Divorced? Here’s why you should change your will.

Written by Cherise Hansen on July 27th, 2015. Posted in divorce, marriage, Uncategorized, wills

last will

You fall in love, get married and draw a will leaving all your worldly possessions to your spouse. Then divorce happens… and your will is forgotten. You may be lucky to find new love and you re –marry. You don’t make the time to draw a new will.

Then death happens and much to your new spouse’s dismay, your ex –spouse will now inherit all your worldly possessions.

Once you have a will, it is valid until it is revoked by a further will or your will is destroyed.

Most people forget to revoke their previous will after they get divorced. In terms of Section 2B of the Wills Act, Act 7 of 1953, if a person dies within 3 months after their divorce, and the will was executed before the date of divorce, then the will be carried out as if that person’s spouse had died before date of divorce, unless it appears from the will that the person intended their spouse to inherit in terms of their will regardless of the divorce.

What this means is that if you had a valid will before you get divorced in which your spouse would inherit; you get divorced and pass away within 3 months from the date that the divorce order is granted, then your ex-spouse will not inherit anything from you in terms of the will unless you made it clear that you intended to ex-spouse to inherit regardless of the divorce. If you pass away after this 3 month period and you had not yet changed or revoked your previous will, then your ex-spouse will inherit as per your will. You thus have a period of 3 months from date of divorce to change or revoke your will.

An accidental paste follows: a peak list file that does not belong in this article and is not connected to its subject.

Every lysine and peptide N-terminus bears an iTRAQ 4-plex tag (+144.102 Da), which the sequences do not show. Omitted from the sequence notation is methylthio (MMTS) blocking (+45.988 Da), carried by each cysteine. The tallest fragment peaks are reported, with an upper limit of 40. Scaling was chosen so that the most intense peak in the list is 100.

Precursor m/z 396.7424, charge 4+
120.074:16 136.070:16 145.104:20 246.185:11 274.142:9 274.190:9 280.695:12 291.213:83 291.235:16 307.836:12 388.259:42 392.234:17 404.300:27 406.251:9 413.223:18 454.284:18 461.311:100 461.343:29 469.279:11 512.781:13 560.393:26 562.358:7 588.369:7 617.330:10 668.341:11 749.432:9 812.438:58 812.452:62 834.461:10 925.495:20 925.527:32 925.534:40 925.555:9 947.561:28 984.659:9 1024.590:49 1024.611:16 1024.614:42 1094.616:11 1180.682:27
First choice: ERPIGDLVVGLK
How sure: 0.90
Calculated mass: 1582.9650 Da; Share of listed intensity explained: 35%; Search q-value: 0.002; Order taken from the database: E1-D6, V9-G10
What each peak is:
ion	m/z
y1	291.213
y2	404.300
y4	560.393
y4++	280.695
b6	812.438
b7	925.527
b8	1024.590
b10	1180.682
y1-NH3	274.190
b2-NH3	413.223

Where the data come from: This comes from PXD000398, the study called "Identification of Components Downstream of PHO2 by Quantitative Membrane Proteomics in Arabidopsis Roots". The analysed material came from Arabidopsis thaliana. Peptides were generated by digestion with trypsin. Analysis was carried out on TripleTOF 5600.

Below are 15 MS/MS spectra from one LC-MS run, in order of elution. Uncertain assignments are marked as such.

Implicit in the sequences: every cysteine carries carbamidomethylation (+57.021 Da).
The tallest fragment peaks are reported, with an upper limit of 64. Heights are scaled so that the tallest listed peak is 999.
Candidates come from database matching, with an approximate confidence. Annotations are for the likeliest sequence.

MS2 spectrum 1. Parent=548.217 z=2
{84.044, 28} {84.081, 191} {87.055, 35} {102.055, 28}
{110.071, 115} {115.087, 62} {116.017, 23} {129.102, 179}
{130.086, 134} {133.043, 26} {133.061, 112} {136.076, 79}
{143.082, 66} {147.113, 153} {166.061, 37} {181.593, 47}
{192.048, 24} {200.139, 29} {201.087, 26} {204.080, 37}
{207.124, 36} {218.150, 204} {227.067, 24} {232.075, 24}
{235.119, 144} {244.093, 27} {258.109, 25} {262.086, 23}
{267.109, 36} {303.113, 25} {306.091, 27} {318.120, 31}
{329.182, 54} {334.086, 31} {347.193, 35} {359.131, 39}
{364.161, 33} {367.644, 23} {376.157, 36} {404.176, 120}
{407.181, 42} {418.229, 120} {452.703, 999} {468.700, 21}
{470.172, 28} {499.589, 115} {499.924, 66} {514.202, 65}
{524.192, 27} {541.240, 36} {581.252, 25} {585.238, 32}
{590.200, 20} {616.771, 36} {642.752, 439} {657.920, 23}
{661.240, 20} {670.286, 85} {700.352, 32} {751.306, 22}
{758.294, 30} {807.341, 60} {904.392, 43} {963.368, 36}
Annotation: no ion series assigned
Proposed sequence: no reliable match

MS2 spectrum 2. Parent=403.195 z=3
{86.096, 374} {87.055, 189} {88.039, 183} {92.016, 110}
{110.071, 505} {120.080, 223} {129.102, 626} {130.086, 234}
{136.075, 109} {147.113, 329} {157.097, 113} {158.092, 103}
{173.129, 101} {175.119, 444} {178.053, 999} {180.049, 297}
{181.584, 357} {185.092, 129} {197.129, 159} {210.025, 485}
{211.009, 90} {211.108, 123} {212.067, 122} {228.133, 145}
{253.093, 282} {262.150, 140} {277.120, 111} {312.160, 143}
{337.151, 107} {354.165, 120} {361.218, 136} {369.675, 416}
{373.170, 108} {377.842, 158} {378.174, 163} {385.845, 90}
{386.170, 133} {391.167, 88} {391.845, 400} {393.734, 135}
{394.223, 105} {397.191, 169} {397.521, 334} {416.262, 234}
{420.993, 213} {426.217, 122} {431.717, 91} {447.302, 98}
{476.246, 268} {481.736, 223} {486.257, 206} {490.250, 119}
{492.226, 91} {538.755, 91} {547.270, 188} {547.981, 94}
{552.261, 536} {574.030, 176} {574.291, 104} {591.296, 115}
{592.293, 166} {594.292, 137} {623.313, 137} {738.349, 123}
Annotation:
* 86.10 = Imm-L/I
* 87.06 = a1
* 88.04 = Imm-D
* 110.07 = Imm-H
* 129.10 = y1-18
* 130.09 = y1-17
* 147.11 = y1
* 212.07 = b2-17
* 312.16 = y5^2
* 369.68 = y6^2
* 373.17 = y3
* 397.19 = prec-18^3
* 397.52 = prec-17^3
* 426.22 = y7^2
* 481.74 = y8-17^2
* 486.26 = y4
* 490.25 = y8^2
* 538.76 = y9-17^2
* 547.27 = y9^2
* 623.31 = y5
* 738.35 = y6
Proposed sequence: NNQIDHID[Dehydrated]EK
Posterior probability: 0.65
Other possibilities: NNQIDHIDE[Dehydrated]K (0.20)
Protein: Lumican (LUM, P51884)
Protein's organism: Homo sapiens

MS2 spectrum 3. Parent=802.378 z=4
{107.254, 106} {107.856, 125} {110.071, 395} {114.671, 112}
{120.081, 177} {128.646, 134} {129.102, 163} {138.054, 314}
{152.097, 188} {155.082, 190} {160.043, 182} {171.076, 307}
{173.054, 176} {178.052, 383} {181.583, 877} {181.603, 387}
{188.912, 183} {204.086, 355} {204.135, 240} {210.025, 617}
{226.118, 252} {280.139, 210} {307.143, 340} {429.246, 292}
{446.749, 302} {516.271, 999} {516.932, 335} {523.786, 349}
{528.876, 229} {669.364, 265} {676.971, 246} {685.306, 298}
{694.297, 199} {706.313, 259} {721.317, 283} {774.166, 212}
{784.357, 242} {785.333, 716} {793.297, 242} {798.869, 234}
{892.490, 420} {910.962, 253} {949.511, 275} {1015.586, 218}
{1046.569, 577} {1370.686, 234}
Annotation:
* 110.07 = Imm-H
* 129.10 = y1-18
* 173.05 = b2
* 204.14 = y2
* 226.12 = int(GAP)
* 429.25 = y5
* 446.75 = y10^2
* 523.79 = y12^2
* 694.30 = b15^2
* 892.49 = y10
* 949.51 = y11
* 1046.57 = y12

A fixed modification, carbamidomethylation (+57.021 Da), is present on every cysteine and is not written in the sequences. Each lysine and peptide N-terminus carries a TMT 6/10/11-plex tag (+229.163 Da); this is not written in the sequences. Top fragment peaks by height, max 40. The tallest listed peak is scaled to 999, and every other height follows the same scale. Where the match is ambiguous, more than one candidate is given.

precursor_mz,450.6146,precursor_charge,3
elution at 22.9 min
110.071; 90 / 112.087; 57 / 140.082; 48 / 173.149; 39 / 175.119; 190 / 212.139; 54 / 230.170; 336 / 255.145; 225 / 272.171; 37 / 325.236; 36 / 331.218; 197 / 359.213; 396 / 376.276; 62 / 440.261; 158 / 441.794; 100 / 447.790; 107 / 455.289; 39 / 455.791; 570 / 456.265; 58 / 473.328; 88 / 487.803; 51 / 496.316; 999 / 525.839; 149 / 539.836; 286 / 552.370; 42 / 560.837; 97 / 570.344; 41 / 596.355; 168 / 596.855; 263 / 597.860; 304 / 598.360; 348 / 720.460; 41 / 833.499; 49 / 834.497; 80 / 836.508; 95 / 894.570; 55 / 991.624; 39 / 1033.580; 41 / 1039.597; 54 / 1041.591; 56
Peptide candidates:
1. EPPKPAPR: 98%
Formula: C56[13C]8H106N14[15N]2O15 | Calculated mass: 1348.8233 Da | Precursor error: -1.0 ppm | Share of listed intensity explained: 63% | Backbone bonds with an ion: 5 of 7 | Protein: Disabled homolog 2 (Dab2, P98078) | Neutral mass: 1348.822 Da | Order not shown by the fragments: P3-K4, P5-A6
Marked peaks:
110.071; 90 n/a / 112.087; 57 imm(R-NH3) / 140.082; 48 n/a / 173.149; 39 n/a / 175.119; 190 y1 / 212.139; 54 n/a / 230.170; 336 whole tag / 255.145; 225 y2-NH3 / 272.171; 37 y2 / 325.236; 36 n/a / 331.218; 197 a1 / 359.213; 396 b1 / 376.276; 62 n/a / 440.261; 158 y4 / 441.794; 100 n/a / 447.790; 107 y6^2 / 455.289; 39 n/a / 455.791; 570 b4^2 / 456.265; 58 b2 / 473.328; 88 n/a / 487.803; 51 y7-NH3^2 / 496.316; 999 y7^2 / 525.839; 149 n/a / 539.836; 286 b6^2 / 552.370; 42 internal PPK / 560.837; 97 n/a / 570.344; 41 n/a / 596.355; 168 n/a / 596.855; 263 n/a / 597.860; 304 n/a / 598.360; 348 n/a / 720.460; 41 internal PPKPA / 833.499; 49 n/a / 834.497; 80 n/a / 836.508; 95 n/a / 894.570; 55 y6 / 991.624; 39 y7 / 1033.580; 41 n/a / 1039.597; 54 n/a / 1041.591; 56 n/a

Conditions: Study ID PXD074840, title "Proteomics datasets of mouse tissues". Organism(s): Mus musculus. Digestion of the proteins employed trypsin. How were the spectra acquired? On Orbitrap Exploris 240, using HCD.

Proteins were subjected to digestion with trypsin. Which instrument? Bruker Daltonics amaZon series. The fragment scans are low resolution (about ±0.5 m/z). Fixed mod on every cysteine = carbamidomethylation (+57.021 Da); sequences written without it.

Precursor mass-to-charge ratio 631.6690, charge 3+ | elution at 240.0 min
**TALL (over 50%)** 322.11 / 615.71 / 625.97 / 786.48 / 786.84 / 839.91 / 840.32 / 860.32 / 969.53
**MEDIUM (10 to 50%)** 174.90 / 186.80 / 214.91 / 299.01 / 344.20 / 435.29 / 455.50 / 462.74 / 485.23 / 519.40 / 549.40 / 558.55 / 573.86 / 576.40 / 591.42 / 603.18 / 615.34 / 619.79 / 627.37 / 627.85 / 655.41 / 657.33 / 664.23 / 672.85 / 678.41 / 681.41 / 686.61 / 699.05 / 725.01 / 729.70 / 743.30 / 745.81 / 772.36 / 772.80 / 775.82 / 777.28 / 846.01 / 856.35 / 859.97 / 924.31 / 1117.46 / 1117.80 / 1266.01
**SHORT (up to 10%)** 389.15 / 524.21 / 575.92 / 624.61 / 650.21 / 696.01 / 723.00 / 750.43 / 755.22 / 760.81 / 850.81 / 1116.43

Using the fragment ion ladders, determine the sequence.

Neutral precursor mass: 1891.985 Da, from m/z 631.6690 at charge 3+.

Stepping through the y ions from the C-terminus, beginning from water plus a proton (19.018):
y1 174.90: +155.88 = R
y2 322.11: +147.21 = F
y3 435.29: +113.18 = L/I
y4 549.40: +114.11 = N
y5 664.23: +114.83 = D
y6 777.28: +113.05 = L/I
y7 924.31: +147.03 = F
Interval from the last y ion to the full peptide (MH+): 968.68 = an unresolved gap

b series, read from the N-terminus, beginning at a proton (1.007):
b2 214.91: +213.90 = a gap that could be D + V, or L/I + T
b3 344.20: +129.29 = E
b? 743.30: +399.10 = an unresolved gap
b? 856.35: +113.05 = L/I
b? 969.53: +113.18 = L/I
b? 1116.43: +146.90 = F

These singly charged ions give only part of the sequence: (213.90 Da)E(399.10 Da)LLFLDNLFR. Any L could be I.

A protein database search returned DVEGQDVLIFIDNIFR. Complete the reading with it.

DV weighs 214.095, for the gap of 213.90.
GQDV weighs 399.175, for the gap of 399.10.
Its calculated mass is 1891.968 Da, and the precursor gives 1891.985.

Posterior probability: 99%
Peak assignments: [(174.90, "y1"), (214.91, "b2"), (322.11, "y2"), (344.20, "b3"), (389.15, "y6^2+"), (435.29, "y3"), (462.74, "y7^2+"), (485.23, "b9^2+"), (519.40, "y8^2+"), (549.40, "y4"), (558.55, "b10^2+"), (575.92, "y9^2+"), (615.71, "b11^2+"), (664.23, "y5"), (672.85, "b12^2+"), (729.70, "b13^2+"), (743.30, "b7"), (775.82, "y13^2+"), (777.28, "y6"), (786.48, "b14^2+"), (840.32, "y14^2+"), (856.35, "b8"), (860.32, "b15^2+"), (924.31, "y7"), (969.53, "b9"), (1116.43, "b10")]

Divorced? Have you changed or revoked your will?

Cohabitation agreements

Written by Cherise Hansen on May 6th, 2014. Posted in ante-nuptial contracts, cohabitation, cohabitation agreements, living together, marriage

Written by Samantha-Jo Bothma

There is a growing trend to cohabitate with one’s partner instead of marrying in today’s society. The mere fact that the two parties live together for a number of years, does not afford the parties legal protection and/or any rights to the other parties’ assets should the relationship end.

The question is then how can parties, who have no intention to marry, protect themselves in the event “the wheels fall off the bus”? The answer lies in what is called a cohabitation agreement. 

A cohabitation agreement is much like an antenuptial contract in that it determines, from the outset, whose assets are whose, and how assets purchased jointly will be divided upon termination of the cohabitation. The agreement is recognised by High Court and can be enforced should either party act in breach thereof.

What is important to note is that a cohabitation agreement can and will never define the parties as spouses, for obvious reasons. The fact thereof is that under no circumstances will either spouse have any claim whatsoever to the other’s pension benefit.